Even now, I have a freelance colleague who has been an authority in her field for more than 20 years, is the author of several books and has been the editor of several magazines, who can't get work because the book publishers and magazine editors all want "a younger approach" to the subject.
In my last full-time job, I was pushed sideways because someone came along who was prepared to work twice as many hours a week for two-thirds of my salary -- she had only a few years experience compared to my 17 years but that didn't matter to the bottom line. I wrote an article for her that was published with several grammatical errors. Horrified, I went back to my original copy to see how I could have let those errors through -- then I realised that she had actually changed my correct grammar and punctuation! No-one seemed to notice that the editorial standards of the magazine had slipped, neither the readers nor the management.

That's why I went freelance.

8:31 PM  
Anonymous Anonymous said...

Professor, I usually love your site, but this entry was a little too cynical, even for me.

I'm a PR major and have had no trouble getting good internships at good companies. I know PR and journalism are not about glamour or fame. I work hard carrying 3 jobs, a full course load, and bills to pay.

How dare you generalize and say "Like many on the journalism side, I figure they think it pays better and requires fewer hours and less work than reporting. That would be wrong, but you can't convince a college PR major of that."

Some of us realize that the workforce is cutthroat and not as glamourous as 'Sex and the City' would have us seem.

So give us a little credit.

Oh, and we know that PR/Journalism jobs have an expiration date on them--we better than anyone realize that no one wants to do business with a 50-year-old cynic when they could do business with a 24-year-old "kid" who still has some hope and positive attitude left.

9:01 PM  
Anonymous Anonymous said...

History counts as a "real" major?

Where are the life skills in that?

9:02 PM  
Blogger merc said...


Working towards a history degree provides a student with a ton of experience writing critical papers. One also gains a lot of experience researching in ways that pay dividends for future lawyers, investigative journalists, museum and archive managers and work for numerous government agencies and departments.

It never hurts to learn how to think critically, research well and write well. English and history degrees are top notch when it comes to obtaining such skills.

10:23 PM  
Anonymous andrea said...

So what does a washed-up 50-year-old PR major do when her job just went to a 22-year old fitness model? Move into HR? Retire? Hopefully have married, by now, a man who gets MORE dignified with age and has a salary that will still keep going up for ten or fifteen more years?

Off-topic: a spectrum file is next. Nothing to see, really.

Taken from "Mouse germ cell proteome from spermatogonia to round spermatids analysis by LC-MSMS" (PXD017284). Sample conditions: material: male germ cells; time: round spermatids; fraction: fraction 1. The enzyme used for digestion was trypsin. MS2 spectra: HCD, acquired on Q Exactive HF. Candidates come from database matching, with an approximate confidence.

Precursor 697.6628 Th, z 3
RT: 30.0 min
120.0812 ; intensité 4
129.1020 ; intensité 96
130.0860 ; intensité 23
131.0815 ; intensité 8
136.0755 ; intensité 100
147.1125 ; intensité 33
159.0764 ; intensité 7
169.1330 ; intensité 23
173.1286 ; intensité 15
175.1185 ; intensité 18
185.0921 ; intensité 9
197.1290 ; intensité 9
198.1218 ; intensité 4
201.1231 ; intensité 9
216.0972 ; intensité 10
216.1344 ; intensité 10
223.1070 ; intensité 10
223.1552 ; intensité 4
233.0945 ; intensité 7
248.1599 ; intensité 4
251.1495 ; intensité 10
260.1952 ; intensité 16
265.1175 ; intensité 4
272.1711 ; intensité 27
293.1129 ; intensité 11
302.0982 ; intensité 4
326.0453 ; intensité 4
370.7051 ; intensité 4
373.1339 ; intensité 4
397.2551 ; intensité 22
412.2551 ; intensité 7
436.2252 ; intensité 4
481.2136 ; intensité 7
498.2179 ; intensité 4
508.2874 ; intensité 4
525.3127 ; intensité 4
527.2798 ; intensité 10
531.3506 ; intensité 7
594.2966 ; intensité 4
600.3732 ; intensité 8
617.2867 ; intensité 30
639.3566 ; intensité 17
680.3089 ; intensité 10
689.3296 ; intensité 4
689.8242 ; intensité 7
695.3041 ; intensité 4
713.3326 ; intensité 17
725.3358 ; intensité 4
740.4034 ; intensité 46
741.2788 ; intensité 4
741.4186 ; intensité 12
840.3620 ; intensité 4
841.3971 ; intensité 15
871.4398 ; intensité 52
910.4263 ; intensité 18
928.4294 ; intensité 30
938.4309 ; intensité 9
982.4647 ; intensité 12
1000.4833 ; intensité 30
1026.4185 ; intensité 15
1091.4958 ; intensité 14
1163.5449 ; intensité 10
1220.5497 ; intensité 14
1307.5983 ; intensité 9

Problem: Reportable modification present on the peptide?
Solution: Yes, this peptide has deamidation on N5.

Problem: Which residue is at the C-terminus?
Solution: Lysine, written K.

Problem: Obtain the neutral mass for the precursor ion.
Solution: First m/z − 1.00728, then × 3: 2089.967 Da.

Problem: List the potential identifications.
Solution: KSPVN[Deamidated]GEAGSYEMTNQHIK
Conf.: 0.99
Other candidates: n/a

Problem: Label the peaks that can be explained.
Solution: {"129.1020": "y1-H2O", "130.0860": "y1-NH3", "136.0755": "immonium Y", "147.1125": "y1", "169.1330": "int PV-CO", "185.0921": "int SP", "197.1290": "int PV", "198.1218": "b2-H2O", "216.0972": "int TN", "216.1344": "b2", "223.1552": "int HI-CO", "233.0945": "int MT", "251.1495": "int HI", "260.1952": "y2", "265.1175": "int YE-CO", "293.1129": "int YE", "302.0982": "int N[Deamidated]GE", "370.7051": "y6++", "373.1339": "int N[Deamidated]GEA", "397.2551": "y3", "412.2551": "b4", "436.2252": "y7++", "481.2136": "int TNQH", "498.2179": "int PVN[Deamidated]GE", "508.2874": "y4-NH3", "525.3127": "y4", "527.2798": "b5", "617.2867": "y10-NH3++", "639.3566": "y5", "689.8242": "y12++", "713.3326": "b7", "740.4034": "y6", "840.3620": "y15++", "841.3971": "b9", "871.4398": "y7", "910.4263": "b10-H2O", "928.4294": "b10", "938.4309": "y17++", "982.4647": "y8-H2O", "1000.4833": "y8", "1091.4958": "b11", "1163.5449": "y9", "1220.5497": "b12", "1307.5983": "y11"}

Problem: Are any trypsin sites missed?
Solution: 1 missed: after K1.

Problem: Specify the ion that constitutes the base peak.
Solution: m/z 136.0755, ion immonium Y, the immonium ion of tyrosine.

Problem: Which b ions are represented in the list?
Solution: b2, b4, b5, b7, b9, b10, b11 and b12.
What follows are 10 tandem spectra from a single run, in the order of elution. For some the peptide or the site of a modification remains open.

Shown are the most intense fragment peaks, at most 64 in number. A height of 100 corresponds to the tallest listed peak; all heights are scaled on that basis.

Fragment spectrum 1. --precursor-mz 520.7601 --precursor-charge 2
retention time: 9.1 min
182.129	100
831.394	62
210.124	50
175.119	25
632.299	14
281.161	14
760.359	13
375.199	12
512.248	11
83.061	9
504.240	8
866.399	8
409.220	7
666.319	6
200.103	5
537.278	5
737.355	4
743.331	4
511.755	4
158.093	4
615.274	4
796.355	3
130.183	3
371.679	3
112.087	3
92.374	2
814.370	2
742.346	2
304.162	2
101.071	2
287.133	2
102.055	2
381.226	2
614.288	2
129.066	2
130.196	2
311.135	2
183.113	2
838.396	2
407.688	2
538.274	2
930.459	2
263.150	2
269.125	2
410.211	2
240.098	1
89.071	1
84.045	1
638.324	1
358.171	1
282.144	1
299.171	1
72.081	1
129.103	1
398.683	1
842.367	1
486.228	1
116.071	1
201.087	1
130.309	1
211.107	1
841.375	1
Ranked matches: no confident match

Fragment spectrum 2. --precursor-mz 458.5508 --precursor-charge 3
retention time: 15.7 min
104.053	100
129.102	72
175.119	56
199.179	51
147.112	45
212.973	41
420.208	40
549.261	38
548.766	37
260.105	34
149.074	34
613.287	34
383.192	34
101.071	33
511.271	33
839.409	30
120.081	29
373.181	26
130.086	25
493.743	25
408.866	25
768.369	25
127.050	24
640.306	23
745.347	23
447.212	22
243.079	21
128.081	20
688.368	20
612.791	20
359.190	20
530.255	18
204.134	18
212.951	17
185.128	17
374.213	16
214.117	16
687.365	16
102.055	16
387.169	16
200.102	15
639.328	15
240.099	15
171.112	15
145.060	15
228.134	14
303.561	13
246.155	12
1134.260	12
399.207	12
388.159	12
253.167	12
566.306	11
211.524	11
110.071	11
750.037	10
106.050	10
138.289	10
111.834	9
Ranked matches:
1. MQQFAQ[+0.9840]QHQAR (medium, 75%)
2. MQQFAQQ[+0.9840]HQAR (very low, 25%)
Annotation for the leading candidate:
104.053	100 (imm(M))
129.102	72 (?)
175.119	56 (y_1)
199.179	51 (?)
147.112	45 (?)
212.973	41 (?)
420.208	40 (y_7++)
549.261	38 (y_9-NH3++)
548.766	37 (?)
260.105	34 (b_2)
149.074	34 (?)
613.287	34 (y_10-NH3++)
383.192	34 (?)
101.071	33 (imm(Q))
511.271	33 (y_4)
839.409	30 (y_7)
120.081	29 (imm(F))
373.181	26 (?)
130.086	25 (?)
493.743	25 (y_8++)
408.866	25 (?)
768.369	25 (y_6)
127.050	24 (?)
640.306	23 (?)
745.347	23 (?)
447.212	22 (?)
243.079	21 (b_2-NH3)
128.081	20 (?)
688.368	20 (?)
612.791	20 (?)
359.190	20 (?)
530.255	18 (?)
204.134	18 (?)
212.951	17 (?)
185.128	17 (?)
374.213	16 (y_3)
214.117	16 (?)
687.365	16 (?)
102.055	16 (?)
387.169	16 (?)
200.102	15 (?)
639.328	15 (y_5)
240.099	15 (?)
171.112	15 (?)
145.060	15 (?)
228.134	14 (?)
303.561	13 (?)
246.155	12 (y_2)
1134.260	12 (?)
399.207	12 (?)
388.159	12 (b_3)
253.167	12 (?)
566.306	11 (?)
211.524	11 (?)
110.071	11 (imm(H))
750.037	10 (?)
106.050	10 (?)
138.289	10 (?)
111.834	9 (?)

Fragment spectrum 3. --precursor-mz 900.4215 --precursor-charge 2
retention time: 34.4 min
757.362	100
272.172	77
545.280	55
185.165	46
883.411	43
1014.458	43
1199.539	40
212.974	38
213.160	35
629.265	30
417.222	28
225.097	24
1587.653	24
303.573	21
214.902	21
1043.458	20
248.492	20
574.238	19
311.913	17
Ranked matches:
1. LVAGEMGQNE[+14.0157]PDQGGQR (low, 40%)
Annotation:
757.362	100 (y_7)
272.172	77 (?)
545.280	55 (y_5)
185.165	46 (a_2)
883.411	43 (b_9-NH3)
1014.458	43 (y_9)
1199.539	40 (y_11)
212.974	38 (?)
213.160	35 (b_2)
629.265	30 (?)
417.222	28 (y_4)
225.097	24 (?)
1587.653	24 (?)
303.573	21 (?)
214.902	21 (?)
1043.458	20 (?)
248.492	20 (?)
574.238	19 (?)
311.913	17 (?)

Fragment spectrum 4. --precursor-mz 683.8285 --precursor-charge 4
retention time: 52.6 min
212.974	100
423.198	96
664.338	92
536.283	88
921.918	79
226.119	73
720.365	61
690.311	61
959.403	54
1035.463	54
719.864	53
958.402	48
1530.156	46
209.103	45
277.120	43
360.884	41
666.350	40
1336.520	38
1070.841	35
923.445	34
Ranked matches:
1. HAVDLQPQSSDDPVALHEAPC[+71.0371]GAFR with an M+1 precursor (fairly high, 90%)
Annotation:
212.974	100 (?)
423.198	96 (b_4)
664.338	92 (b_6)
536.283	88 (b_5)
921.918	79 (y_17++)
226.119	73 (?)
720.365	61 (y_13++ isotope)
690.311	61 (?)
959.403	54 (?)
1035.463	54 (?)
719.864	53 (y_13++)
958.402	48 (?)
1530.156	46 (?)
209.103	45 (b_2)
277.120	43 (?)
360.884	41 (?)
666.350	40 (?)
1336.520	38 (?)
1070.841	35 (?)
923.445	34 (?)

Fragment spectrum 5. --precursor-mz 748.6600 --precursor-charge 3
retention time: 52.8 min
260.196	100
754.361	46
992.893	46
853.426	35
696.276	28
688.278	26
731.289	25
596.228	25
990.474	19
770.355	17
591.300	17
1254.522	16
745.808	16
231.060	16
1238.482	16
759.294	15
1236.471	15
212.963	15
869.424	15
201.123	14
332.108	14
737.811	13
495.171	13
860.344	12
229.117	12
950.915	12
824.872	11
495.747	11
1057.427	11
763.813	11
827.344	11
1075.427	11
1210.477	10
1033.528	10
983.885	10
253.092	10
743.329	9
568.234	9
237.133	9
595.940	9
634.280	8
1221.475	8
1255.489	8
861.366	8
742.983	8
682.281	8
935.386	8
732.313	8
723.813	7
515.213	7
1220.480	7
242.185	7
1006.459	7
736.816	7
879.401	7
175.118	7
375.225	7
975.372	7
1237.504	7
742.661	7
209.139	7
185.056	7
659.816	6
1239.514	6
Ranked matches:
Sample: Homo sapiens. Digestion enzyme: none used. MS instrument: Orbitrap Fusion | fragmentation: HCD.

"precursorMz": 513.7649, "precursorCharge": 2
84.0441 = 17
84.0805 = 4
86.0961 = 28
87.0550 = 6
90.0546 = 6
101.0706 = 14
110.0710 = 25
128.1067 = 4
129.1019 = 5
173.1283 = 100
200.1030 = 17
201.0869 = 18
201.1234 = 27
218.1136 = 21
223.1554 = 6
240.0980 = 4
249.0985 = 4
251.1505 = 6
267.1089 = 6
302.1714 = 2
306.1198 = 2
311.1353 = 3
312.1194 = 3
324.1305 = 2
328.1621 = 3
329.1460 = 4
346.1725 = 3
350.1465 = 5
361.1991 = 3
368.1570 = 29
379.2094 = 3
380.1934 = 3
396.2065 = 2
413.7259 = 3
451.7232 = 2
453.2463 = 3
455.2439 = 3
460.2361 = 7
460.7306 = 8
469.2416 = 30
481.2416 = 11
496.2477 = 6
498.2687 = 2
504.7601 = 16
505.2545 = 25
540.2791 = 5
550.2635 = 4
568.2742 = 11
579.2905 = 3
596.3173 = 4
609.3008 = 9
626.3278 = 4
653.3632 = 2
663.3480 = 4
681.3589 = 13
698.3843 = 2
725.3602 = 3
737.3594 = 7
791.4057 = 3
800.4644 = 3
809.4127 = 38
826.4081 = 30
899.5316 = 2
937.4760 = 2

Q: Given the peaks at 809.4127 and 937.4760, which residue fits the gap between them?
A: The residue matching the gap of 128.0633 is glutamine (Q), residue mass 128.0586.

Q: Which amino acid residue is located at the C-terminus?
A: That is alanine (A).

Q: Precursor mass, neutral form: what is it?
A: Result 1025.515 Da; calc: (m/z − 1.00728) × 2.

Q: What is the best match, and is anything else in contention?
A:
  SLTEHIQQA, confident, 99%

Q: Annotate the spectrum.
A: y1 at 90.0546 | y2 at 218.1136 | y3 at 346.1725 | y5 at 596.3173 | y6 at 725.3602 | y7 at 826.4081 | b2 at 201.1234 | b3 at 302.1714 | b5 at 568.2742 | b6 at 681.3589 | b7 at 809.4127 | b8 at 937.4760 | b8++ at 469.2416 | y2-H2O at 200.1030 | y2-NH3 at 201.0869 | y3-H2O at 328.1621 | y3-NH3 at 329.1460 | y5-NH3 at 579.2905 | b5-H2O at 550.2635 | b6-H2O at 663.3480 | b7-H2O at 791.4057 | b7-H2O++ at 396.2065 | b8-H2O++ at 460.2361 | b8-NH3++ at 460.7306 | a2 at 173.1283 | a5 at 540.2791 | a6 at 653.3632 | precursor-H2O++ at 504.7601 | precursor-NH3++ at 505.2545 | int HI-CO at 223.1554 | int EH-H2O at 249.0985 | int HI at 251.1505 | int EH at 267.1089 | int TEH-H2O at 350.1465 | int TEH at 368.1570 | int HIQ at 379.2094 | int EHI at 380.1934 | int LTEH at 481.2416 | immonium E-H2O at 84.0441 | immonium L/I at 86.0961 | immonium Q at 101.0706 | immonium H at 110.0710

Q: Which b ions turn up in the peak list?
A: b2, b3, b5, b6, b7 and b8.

And I bet you anything that more women get shamed out of their jobs by 50 than men.

11:33 PM  
Anonymous renita said...

i am a (nearly) 25-year-old copy editor. i work at a small daily, and i like my job. i genuinely like it. i don't always love it, but i've never hated it. i am a word girl. i love to work with copy and make it better. and i'm good at what i do. i can also slap a page together in no time flat and make it look good.

i have heard all about the demise of journalism over and over and over, but the old-timer thing, that's a newer one.

still, at the papers i've worked at (3 thus far) there have been older folks who've been in absolutely no hurry to leave, nor was anyone pushing them out.

i think there is ageism in our country in general... that it's gotta be hard to find a new job at 50 no matter your profession.

in any case... i can't see myself doing anything else, not at this point. :) i live to edit.

2:32 AM  
Blogger Morgaine said...

Wow - the young ones really don't get it, do they? They think they're going to be young and cute forever.

Unless something in our culture changes very quickly, retiring from any job with a full pension is going to be a thing of the past. It's getting harder to be old or sick in this country - too many of the younger people in the society are unfeeling and selfish. They have no respect for people who aren't as lucky as they are. The Enron guys who snickered about ripping off the little old ladies in California when they were gouging them on energy costs are a prime example. There's no sense of humanity in the Gordon Gekko generation.

3:46 AM  
Anonymous said...

Technically I got out at 32. I'll say luckily although your description of both well-worn jounalists echos my own experience.